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From 1983 - 2009, Sri Lanka endured a brutal civil war where social and economic development came to a halt. Most of the nation's young adults grew up during this war, and many rural youths joined the security forces. In the war's aftermath, Sri Lanka's government was run by authoritarian family rule that failed to understand and address the root causes of the war and the ethnic divide which was propagated by forces that profited from it. Community Development Services believes that some of the youths who grew up with the war have adopted the view that violence, corruption, and nepotism must prevail in society, and they see human rights and good governance as alien subjects far removed from their daily lives. In January 2015 a new government was elected that is finally implementing good governance policies, anti-corruption and anti-nepotism initiatives, as well as constitutional amendments. This project presents an opportunity to engage with youths to make a positive and sustainable change in their lives at a time when their nation is finally finding its way forward after its traumatic recent history.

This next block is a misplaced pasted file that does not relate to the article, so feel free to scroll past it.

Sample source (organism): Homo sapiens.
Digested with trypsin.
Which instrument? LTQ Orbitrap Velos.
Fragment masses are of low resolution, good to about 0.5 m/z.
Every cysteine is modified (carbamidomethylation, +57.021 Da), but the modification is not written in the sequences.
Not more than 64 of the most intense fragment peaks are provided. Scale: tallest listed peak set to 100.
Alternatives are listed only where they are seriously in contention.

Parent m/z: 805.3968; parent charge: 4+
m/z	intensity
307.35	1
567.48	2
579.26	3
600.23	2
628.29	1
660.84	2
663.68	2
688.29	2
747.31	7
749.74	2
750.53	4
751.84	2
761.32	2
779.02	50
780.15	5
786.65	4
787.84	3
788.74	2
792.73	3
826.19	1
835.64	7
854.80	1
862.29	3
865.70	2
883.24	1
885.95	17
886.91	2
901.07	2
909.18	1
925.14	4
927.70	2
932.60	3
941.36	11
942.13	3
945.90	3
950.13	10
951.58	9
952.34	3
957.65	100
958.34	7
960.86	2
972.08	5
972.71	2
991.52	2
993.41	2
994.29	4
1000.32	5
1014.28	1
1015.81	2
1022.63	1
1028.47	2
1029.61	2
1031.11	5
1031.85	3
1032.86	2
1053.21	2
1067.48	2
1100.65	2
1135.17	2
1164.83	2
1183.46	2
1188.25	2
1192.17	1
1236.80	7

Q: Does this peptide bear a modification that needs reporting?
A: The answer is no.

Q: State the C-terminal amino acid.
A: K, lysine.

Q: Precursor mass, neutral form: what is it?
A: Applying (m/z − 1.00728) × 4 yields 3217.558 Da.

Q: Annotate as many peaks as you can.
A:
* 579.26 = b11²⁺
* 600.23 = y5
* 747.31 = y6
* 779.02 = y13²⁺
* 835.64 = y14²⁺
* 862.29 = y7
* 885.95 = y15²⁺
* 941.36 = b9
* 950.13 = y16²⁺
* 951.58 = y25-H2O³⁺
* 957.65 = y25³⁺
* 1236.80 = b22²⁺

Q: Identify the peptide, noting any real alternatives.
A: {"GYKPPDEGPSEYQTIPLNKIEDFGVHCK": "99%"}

As Sri Lanka works to heal after its 26-year civil war (ending in 2009), successive post-war governments have failed to understand and address the root cause of the war and the ongoing ethnic divide. This project will raise civic consciousness in Sri Lankan youth by providing training workshops to 500 youth leaders on the Universal Declaration of Human Rights. Community Development Services aims to inculcate a spirit of social and civic consciousness and awareness among young adults and advocate for change within a participatory, inclusive, democratic and governance framework. The project will train a minimum of 500 youths (aged 16-25) on the Universal Declaration of Human Rights and its 30 articles. These training workshops will be carried out in Sri Lanka's Western Province, and will cover the district of Colombo, with a focus on Kolonnawa and Maharagama, which are known to be political hot-spots with a diverse mix of ethnic groups. A minimum of 500 young people from the National Youth Services Council will be educated on the Universal Declaration of Human Rights and its 30 Articles (no school or tertiary education institution in Sri Lanka currently teaches this subject). Specific activities include translating the content for the youth participants, turning the content into training tools and guides, and then delivering 15 workshops for the participants. From this initial group of 500 youths, a sub-set of 50 peer leaders will be identified to lead the project in their own communities. These youths will become the first human rights activists of the National Youth Services Council. Participants will identify relevant youth concerns and social issues that require political advocacy, conduct a baseline survey to discover community needs, develop a series of position papers on these social issues, and address the most pressing issues using informal channels to press their political leaders to take action. These 50 peer leaders will be equipped to teach their peers beyond the original group of 500 about the value and importance of the UDHR through the main tenets of respect, dignity, and responsibility. Over the course of the project, the youths will identify the critical issues they want changed in their lives and in their communities. Community Development Services will collate these responses into a document and present it to the Prime Minister's office as an advocacy tool at the end of the project.